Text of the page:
New York PSC Issues Two Important Clean Energy Orders
In the midst of an unprecedented health crisis, New York’s commitment to tackling climate change and achieving a clean energy economy remains as steadfast as ever. Under Governor Cuomo’s leadership, the state recently enacted the Accelerated Renewable Energy Growth and Community Benefit Act (Accelerated Renewables Act), which will greatly expedite renewable energy generation and transmission projects and help ensure that the Climate Leadership and Community Protection Act’s (CLCPA) bold goals are met—including 70 percent renewable electricity by 2030, 100 percent clean electricity by 2040, and 6 gigawatts of distributed solar by 2025.
Breaking It Down
The New York State Public Service Commission (PSC) recently issued two orders to ensure that the state remains on track to meet these goals:
- Power Grid Study: First, the Commission issued an order directing the Department of Public Service to commence a proceeding to conduct a power grid study, as required by the Accelerated Renewables Act, to determine which upgrades must be made to the state’s transmission and distribution systems (i.e. the power lines and other infrastructure that deliver electricity to consumers) to achieve the CLCPA goals. Specifically, the study will identify necessary upgrades to existing local transmission and distribution infrastructure located in each utility’s service territory in New York. Utilities are required to file preliminary study results by August and complete the study by November. In addition to identifying necessary upgrades, the final study will include recommendations for integrating these upgrades into utilities’ ongoing capital programs.
- Process for determining transmission investments: Second, the order also requires utilities to develop proposals for a process that will guide future transmission investments. Specifically, the Commission wants utilities to address the following topics:
- Ensuing a transparent planning process
- Accounting for CLCPA benefits in utilities’ planning and investment criteria
- Ensuring that recommended projects are completed within the applicable CLCPA time frames
- Evaluating the benefits and costs (referred to as a “benefit-cost analysis”) of potential transmission investments
- Determining who should pay for the costs of these investments (referred to as “cost allocation methodologies”). With respect to this last item, the Commission pointed out that there is currently no method of recovering costs from certain upgrades that may address a specific CLCPA goal (like reduced greenhouse gas emissions). Issues that must be addressed in determining such a method of cost recovery include defining the benefits of such a project and developing mechanisms for recovering costs from those customers who receive those benefits. These proposals are due in early October, after which interested stakeholders will have an opportunity to comment on them.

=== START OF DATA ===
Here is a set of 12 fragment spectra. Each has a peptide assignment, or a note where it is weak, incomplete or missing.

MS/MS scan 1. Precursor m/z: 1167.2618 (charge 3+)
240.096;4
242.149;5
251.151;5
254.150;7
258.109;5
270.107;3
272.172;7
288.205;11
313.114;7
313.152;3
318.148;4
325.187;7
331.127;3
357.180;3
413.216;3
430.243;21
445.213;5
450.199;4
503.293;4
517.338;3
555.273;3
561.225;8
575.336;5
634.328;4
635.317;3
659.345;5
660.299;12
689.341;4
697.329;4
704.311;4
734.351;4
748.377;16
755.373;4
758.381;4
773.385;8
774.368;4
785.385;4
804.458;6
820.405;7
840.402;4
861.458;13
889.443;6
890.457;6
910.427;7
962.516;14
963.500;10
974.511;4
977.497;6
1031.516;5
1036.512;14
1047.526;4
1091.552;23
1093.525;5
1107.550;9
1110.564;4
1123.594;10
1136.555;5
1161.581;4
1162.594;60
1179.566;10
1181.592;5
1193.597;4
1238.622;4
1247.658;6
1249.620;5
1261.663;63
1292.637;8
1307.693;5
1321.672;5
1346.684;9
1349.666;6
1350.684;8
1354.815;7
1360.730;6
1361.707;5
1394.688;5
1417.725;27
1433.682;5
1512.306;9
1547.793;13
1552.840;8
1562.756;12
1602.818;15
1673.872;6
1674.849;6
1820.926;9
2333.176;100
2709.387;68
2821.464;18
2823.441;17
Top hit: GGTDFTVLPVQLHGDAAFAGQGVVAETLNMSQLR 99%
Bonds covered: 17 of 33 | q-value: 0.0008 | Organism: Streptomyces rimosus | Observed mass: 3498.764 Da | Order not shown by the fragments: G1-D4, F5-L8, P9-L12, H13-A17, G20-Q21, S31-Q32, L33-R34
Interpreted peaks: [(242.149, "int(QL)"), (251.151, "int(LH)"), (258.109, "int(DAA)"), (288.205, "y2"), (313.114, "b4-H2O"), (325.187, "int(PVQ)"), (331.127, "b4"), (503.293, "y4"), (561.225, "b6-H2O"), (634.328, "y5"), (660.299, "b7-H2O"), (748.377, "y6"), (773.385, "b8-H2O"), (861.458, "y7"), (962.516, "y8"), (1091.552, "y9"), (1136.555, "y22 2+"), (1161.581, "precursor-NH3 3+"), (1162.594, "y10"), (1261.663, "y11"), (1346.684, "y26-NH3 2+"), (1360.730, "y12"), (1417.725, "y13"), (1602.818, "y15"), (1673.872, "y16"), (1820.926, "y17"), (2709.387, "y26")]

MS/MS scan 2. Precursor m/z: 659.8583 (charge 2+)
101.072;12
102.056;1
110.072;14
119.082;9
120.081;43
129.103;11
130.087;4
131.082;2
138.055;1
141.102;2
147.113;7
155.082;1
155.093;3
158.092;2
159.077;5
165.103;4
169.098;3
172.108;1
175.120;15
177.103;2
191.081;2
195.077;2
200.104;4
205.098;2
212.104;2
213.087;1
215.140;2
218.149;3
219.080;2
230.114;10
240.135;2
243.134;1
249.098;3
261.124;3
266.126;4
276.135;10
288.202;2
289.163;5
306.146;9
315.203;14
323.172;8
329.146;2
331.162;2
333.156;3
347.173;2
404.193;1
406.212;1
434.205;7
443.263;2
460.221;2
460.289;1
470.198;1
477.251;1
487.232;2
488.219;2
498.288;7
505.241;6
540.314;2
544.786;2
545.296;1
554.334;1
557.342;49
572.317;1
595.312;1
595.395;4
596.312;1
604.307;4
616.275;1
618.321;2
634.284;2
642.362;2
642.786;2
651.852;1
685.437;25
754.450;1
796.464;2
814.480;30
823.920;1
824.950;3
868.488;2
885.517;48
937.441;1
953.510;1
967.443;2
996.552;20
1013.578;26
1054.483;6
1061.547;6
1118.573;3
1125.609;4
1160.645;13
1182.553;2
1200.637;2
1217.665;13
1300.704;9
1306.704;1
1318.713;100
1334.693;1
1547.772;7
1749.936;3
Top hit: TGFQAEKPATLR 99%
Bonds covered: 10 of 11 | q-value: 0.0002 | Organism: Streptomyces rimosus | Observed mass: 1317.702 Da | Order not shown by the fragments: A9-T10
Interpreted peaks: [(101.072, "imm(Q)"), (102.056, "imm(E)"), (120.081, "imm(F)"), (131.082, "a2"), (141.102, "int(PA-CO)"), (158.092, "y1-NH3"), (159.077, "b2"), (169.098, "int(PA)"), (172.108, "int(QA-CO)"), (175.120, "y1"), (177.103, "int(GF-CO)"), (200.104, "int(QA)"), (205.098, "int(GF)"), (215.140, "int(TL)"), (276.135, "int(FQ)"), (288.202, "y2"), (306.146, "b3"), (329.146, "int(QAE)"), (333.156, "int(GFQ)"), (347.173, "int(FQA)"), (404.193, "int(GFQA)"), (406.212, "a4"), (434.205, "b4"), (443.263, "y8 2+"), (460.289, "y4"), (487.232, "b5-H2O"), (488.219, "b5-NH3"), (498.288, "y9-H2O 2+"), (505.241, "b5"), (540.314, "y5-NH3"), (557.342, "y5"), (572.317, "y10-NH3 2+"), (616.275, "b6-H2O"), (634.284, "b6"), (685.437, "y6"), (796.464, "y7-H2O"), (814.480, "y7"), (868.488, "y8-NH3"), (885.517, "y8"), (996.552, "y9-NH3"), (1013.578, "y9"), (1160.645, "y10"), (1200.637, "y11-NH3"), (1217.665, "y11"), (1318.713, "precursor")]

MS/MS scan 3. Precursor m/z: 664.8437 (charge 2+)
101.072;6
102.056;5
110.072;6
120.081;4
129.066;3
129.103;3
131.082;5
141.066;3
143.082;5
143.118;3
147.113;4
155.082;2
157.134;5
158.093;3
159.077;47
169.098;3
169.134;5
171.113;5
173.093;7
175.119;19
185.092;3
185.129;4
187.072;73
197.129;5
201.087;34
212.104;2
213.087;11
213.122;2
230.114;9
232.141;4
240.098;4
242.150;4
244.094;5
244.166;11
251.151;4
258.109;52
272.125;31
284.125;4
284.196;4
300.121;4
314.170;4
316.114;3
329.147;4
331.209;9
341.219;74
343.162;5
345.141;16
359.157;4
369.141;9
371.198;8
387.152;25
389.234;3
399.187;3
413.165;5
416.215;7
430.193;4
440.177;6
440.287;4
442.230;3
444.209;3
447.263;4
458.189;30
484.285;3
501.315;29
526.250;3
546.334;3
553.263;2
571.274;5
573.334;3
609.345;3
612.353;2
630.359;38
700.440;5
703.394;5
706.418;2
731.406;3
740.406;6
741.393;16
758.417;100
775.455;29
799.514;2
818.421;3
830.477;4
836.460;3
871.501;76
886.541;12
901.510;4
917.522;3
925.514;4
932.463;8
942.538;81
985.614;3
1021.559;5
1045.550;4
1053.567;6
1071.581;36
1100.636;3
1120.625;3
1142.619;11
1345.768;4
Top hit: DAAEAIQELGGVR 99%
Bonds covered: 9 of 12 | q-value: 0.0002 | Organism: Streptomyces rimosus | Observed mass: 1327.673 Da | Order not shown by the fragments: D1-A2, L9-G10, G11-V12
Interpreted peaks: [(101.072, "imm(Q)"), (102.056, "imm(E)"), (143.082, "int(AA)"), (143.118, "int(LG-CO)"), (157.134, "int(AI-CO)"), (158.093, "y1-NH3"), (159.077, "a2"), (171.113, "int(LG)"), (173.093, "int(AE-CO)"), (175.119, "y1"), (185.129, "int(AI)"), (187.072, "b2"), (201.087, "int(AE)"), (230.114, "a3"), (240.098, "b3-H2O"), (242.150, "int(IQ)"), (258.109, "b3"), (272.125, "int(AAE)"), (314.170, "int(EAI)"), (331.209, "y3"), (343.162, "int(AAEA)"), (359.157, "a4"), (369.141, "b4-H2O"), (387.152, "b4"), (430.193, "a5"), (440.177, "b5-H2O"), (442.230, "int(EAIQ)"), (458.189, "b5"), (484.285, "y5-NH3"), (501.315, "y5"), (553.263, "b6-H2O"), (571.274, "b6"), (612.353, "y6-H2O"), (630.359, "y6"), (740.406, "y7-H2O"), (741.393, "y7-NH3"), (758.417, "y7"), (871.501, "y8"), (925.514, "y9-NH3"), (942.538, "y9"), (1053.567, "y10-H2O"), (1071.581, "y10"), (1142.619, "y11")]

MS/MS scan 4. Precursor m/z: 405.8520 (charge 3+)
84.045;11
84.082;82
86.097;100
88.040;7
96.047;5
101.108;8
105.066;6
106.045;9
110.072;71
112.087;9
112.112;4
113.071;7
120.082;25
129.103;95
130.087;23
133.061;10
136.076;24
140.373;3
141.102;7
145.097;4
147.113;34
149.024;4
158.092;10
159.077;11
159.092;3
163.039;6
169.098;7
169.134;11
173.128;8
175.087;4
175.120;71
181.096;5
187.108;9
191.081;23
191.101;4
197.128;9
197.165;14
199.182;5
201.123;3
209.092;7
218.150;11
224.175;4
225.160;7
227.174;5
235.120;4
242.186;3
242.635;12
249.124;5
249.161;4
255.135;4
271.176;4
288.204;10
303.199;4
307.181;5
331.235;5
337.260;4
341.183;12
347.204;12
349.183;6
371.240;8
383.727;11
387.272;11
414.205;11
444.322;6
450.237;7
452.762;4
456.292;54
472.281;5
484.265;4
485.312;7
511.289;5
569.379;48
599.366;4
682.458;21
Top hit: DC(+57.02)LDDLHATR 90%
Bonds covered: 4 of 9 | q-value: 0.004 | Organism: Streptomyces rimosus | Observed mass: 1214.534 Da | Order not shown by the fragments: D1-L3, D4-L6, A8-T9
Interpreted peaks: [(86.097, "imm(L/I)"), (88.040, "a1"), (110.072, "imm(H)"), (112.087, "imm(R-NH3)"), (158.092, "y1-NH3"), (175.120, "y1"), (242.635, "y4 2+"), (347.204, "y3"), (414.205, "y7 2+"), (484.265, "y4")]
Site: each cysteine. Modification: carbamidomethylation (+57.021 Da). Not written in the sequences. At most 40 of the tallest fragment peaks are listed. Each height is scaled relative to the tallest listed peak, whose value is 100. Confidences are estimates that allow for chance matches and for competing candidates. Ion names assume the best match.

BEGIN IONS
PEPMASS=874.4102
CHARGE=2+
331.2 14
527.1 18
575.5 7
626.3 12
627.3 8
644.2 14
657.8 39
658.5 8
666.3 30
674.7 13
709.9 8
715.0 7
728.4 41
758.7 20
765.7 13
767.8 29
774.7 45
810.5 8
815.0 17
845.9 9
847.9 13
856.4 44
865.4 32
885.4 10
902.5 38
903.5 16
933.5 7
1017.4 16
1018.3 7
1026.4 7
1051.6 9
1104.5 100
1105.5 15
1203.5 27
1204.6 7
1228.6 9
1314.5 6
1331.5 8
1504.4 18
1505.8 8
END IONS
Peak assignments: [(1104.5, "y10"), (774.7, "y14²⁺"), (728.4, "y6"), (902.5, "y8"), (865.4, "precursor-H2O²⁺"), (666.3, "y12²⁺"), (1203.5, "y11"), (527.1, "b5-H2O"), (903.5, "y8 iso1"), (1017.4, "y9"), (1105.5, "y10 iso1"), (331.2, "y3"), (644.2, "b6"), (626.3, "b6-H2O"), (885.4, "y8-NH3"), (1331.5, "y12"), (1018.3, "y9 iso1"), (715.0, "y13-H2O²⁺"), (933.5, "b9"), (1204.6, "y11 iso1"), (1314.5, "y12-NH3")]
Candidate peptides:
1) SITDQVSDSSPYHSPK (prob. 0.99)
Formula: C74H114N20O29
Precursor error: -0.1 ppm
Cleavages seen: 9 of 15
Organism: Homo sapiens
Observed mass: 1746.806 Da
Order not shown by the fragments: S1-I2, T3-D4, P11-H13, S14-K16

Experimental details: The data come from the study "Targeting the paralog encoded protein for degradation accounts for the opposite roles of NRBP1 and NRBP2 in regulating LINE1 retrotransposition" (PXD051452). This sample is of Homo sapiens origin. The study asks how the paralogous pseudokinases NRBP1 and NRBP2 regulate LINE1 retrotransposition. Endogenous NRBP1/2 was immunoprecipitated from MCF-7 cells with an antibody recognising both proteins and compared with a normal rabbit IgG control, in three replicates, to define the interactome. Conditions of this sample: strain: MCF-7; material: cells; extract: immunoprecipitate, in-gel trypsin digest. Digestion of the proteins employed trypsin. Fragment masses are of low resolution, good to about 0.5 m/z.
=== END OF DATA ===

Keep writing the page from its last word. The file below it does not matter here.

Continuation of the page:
- Plan for upgrading NY’s bulk power system: Third, the order also points out that the Accelerated Renewables Act requires that the Commission develop a plan for upgrading the state’s bulk power system (i.e. the power plants, transmission lines, and associated control equipment that generate electricity and deliver it to certain areas where it is then distributed to customers) based on the results of the power grid study. The order therefore directs DPS to initiate a second proceeding in the near future to establish criteria for bulk transmission planning and investments necessary to meet CLCPA requirements, and directs DPS staff to identify key issues that must be resolved, including scheduling and prioritizing projects and determining a method to fund these investments.
Implications for NY Sun
The second order extends New York’s successful NY Sun program through 2025. As I wrote here, NY Sun, which was created by Governor Cuomo in 2014, has provided necessary financing for almost 1,000 MW of solar projects—and another 1,000 MW is forthcoming.
Last November, NYSERDA filed a petition with the PSC seeking an additional $573 million to extend the NY-Sun program through 2025 (it was scheduled to end in 2023), which is critical because the CLCPA includes a goal of 6,000 MW of distributed solar by this date, a more than doubling of the amount that currently exists today.
Importantly, NYSERDA’s petition proposed to use more than a quarter of these funds to expand programs focused on low-to-moderate income (LMI) customers as part of a new Framework for Solar Energy Equity. Among other things, the Framework envisions an expansion of NYSERDA’s Solar for All program, which provides no-cost community solar to low-income households. It would also provide incentives for projects sited on affordable housing, LMI homeowners who install rooftop solar, and projects that pair solar with energy storage.
The order grants the petition and directs that initial funding from the expansion of the program comes from existing uncommitted funds held by NYSERDA, with extra funding to come from a review of Clean Energy Fund monies.
New York State is making clear that it’s in a league of its own when it comes to tackling climate change and ramping up clean energy. Over the past several years, under Governor Cuomo’s leadership, New York has taken sweeping steps toward creating a healthier, cleaner future. The Commission’s latest orders show that the momentum won’t be slowing anytime soon, and New York appears more than willing to do what it takes to lead on climate and meet its aggressive energy agenda.